The Relationship Between Biocide Contact Time and Holding Time

  • 23 novembre 2021
  • Author: Chem-Aqua, Inc
  • Number of views: 703
  • 0 Comments

Microbiological problems in cooling water systems cost businesses billions of dollars each year due to high energy costs, production losses, unscheduled maintenance, and replacement of corroded parts. Poor microbiological control can also lead to unsafe operating conditions, such as contamination by the bacterium that causes Legionnaires’ disease. While this article focuses on biocide contact time, there are many factors to consider when choosing the correct biocide, including:

  • Types of microorganisms present
  • Water characteristics
  • Biocide properties and limitations
  • Environmental restrictions
  • Product label restrictions
  • Feed methods
  • Holding time
  • Biocide contact time

The biocide contact time and the holding time index (HTI) need to be considered when designing a biocide program. The contact time for a biocide is the minimum amount of time it must be in contact with the target microorganisms at an effective level to control growth. Biocides that kill quickly are said to have a short contact time, while biocides that require sustained contact to control microbiological growth are said to have a long contact time. Fast-acting biocides can have a contact time of as little as half an hour. Slow-acting biocides can have a contact time of over six hours.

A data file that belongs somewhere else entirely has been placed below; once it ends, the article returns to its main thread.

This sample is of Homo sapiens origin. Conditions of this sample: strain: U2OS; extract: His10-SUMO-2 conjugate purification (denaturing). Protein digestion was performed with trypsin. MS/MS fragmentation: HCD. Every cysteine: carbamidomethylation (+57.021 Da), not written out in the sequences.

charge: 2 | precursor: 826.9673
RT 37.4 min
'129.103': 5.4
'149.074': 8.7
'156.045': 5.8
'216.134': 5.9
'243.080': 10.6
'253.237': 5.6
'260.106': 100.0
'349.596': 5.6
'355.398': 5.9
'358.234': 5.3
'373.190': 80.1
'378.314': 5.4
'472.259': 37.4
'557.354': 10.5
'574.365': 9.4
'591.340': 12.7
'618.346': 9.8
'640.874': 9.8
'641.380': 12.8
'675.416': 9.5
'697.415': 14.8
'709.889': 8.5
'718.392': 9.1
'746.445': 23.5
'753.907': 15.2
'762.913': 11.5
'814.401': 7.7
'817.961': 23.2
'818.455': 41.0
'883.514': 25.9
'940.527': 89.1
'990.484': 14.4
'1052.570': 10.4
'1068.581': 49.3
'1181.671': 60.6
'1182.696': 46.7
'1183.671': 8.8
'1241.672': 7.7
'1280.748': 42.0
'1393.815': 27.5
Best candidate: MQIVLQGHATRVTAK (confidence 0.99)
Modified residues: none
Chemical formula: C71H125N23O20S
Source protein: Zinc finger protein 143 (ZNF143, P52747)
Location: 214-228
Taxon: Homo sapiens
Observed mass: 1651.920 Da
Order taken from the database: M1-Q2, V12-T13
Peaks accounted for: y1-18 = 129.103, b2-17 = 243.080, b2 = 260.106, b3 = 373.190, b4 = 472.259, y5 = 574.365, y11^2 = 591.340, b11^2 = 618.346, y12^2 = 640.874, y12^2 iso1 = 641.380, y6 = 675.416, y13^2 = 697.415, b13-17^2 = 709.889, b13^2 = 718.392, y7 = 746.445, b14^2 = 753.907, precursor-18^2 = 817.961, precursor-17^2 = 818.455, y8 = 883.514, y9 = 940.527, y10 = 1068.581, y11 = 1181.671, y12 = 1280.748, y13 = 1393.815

The holding time index of a cooling water system also called the half-life or retention time, is a measure of how much time it takes for a chemical that is added to a system to be diluted to 50% of its original concentration due to blowdown. For example, if you add 100 ppm of biocide to a system, the HTI calculation will tell you how long it will take for the concentration to drop to 50 ppm. The HTI is a function of the system volume and the blowdown rate:

HTI (Hours) = 0.7 x Volume (Gallons)
                     Blowdown Rate (GPH)

Cooling systems that contain a small volume of water relative to the blowdown rate have a short HTI, while systems that contain a lot of water relative to the blowdown rate have long HTI. As another example, the HTI for a 500-gallon evaporative condenser with a 225 GPH blowdown rate would only be 1.6 hours. If the same blowdown rate were associated with a 10,000-gallon cooling tower system, then the HTI would be 31 hours.

Systems with a short HTI, such as evaporative condensers or fluid coolers, should ideally be treated with biocides that act quickly. Otherwise, the majority of the biocide added will be lost to blowdown before it has an opportunity to do its job. Another option would be to use a high enough dosage of a slower-acting biocide to achieve the necessary concentration of biocide for the required amount of time. However, this can be quite expensive and care must be taken to not exceed the maximum dosage specified on the label. It is especially important to add non-oxidizing biocides quickly to low HTI systems.

Because cooling towers continually scrub impurities from the air as they operate, contaminants can build to very high levels in systems with a long HTI (> 48 hours). This of course makes microbiological control more difficult and may require higher biocide dosages. The HTI also needs to be considered when selecting scale and corrosion treatments because key inhibitor components can degrade or be consumed in systems with a long HTI. In systems with seasonal differences in blowdown, which includes virtually all HVAC systems, the HTI will vary seasonally as well.

For questions about biocide selection and the impact of contact time, contact Chem-Aqua today!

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